Take it to a whole new level with gamification to simulate real-world scenarios in which learners take on roles to see a situation from different perspectives—all within the bounds of a safe environment.

For example, typical aviation training programs incorporate gamification to allow pilots to learn and master difficult maneuvers without risking their lives on an actual airplane.

But you don’t need to go high tech for your courses to take flight. Many simulation games and e-learning tools for different industries already exist. Familiarize yourself with what’s available and incorporate the one that best fits your curriculum to reinforce the concepts. If the goal of a course is to equip learners with practical knowledge, then gamification is a good way to go.

3. Offer bite-sized servings

Though e-learning is convenient for learners because of the flexibility it offers, it also makes it even more susceptible to distraction.

Learners accessing courses on their mobile devices can lose their focus when friends, family or work reach out to make contact. Add to that, notifications from a social media, or the urge to watch a few minutes of a show on a media streaming platform.

Their short break may become much longer once they start going down the rabbit hole of digital distractions.

Not everyone has the self-discipline needed to stay on track at all times. Thankfully, there are a lot of learning theories that can help e-learning designers in the design process.

One way to help learners is by delivering content in a variety of lengths, including in small bits, a learning strategy which is called microlearning in instructional design.

Applying this strategy to e-learning, you can present information through tip boxes, pop quizzes, short videos, infographics and other kinds of content that can be consumed in five minutes or less.

However, these nuggets should be treated as an enhancement to, and not a replacement for, a comprehensive online course.

4. Support personalization

People learn in different ways; learning styles go beyond bodily senses (visual, auditory, or tactile learning) and include things like mindset, motivation, and preferences in skills and tasks.

Trained e-learning instructional designers have design theory background on these approaches that can prove invaluable in personalizing the learning experience.

At the core of these best practices is to present concepts in various forms that reinforce the level of outcome you are trying to achieve.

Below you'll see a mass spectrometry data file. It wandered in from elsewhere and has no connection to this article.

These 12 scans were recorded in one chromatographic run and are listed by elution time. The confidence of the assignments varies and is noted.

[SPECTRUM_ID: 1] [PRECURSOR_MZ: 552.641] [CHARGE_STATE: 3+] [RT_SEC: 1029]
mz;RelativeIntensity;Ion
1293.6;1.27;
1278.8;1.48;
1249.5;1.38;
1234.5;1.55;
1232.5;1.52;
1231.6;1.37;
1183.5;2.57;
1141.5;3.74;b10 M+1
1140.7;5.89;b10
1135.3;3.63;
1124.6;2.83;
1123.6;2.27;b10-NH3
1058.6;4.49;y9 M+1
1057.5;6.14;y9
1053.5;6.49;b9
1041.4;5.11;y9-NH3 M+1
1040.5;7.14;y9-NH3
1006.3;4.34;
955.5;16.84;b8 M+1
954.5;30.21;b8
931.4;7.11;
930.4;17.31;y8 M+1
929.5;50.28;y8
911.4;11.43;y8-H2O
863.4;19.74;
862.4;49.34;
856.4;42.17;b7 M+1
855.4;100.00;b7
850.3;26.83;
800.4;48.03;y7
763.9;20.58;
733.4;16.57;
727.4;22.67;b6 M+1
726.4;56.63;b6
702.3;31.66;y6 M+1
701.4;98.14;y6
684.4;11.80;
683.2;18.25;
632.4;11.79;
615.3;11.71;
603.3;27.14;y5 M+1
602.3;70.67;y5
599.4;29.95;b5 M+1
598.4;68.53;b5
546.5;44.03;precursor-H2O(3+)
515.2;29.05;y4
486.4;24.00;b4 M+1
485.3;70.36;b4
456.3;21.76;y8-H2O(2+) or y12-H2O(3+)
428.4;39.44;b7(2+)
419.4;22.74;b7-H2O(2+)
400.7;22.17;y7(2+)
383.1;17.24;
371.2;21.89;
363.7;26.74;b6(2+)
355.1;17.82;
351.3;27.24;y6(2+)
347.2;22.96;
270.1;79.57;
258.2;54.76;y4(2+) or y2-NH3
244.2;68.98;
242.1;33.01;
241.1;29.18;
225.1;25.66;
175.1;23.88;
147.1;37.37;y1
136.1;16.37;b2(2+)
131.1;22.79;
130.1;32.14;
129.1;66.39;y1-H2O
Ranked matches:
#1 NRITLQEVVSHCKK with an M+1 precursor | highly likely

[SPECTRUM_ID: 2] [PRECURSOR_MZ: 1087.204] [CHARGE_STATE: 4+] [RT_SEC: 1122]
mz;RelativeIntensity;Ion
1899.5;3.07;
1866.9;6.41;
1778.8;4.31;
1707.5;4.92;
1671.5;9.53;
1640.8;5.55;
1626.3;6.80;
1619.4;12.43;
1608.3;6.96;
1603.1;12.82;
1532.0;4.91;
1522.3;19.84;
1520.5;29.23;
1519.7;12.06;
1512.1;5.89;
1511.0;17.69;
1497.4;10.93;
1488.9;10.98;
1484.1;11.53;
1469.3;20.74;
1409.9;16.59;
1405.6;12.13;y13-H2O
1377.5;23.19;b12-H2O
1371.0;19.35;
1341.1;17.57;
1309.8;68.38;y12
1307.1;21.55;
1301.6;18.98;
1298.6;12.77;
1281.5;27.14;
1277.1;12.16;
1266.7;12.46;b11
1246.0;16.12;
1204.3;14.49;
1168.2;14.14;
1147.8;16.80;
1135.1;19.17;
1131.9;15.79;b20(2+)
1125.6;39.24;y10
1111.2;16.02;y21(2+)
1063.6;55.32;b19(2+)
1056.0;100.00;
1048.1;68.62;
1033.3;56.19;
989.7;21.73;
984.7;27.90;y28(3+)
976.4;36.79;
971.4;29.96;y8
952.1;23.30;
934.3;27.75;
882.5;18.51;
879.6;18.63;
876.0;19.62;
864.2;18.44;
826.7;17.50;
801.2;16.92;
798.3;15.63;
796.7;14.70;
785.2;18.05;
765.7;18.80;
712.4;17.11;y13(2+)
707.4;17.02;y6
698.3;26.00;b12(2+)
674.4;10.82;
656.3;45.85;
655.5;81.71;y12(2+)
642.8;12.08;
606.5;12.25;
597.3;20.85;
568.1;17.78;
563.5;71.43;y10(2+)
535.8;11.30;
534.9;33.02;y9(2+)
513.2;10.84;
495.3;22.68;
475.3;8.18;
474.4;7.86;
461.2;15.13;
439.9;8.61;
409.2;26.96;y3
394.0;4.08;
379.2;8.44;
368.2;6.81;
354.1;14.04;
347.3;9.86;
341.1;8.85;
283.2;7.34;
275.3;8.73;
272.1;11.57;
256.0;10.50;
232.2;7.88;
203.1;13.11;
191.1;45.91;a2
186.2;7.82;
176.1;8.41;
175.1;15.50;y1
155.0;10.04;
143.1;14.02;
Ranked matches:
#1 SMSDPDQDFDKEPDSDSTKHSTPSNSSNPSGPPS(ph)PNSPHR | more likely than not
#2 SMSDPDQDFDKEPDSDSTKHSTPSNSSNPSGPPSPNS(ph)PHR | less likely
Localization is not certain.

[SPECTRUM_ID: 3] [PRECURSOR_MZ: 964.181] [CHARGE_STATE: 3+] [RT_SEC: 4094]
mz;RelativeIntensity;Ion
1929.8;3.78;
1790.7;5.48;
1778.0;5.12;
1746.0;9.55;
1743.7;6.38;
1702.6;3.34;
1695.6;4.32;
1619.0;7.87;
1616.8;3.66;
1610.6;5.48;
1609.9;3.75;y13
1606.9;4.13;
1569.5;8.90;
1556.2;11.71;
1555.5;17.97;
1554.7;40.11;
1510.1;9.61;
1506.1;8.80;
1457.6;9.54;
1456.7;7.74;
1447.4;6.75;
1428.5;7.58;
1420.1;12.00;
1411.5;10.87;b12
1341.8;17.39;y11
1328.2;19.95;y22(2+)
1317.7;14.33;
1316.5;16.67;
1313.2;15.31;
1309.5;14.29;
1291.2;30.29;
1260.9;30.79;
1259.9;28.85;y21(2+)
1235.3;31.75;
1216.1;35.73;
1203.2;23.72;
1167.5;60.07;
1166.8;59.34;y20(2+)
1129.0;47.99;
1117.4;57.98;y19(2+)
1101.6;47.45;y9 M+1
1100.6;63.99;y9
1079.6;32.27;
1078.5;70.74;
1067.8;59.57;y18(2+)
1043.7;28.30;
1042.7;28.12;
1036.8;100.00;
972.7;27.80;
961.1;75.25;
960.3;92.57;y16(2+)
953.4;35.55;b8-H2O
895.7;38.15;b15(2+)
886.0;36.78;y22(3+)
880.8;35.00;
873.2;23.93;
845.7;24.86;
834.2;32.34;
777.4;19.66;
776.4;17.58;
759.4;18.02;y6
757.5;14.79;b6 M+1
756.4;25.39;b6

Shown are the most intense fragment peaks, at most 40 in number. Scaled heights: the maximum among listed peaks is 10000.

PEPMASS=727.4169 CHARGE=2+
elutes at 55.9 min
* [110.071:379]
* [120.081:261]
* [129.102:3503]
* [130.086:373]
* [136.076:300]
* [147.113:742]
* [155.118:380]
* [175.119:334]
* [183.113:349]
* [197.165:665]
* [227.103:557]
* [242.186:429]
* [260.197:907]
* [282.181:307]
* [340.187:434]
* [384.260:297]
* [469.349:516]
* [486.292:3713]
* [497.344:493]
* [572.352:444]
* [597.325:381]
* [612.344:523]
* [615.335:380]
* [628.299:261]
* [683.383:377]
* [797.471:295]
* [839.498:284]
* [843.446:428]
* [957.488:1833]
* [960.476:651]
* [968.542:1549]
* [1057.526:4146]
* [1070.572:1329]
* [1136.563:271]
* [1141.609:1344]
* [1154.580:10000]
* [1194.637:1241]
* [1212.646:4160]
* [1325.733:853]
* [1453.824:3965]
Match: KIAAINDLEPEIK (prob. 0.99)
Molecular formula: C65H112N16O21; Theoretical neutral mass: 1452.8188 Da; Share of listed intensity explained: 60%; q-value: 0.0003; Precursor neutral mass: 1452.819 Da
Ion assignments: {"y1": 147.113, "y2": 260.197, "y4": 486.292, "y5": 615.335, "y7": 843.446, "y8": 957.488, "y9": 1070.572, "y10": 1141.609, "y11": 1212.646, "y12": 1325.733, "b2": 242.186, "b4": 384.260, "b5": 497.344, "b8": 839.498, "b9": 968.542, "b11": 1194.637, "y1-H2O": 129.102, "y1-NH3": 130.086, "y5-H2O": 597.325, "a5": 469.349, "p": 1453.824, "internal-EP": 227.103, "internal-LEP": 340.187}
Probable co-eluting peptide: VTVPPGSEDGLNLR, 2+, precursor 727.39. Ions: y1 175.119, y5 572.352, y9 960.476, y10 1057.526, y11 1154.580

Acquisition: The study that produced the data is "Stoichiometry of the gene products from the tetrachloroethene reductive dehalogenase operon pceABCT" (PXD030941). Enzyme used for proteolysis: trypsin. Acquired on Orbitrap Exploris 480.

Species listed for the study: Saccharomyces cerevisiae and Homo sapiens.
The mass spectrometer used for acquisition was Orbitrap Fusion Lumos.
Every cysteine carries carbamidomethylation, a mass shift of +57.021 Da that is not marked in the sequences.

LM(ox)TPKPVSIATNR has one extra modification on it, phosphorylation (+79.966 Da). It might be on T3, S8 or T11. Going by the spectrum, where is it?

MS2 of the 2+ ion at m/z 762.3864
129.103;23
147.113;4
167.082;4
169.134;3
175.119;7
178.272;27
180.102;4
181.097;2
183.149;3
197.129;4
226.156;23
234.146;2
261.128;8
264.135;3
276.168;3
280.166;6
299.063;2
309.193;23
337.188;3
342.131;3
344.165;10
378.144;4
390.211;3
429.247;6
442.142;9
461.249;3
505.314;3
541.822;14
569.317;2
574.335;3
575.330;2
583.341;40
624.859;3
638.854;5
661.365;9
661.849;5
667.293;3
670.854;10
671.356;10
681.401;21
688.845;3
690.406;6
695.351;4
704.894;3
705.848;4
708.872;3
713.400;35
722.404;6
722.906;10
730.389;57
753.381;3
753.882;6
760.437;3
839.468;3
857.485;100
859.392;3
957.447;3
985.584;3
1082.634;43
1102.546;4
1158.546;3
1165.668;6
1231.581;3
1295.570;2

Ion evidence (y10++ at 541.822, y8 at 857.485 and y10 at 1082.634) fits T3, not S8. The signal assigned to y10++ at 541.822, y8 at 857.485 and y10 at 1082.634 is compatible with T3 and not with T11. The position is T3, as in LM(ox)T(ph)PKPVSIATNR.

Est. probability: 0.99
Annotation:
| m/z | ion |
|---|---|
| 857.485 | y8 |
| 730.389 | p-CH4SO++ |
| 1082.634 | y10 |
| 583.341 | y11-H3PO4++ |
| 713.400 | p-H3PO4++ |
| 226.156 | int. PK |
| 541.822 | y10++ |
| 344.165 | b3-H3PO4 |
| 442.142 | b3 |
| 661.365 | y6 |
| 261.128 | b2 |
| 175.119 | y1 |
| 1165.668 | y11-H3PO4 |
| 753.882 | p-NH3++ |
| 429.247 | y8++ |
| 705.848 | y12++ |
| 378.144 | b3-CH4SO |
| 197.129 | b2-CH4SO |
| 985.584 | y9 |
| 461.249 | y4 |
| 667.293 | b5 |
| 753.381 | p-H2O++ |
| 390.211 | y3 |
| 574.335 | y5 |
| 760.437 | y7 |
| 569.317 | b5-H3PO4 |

Though it may not be possible to have options for every course design, strive to include them wherever feasible. It will level the playing field for all the learners of a course.

This is especially important if their performance in that specific course is part of an overall assessment, such as a bachelor’s degree, training courses, or a certificate program. You will want to give everyone a fair chance when there is so much at stake.

Universal design principles naturally allow for not only personalization but also for accessibility. Learning experiences that enable learners to upload their own avatars, switch between themes, and adjust font sizes may seem like small things, or purely aesthetic, but they can greatly improve the e-learning experience.

5. Keep things simple

For a novice instructional designer, it’s tempting to jazz up modules for a course with all sorts of graphics and animation.

But as the old adage goes, just because you can doesn’t mean you should.

Thus, don’t add anything just for the sake of adding it. Any element you incorporate should serve a purpose to enhance effective learning; otherwise, it will just be clutter and distraction.

It helps to remember that many learners will access courses on their mobile devices such as notebooks, tablets, and smartphones, so screen real estate is limited.

With mobile learning being more commonplace, you have only little space to work with, which may not be enough for the essentials, let alone the extra frills.

Wrapping it up

As you can see from these suggestions, adopting an instructional design model can help you create effective e-learning courses. Pair that with the right learning solutions like CourseTune, and you’ll get even better results.

CourseTune is a highly visual, learner-centered instructional design tool for curriculum mappingVisit our site to get more information, or book a demo now to experience it in action.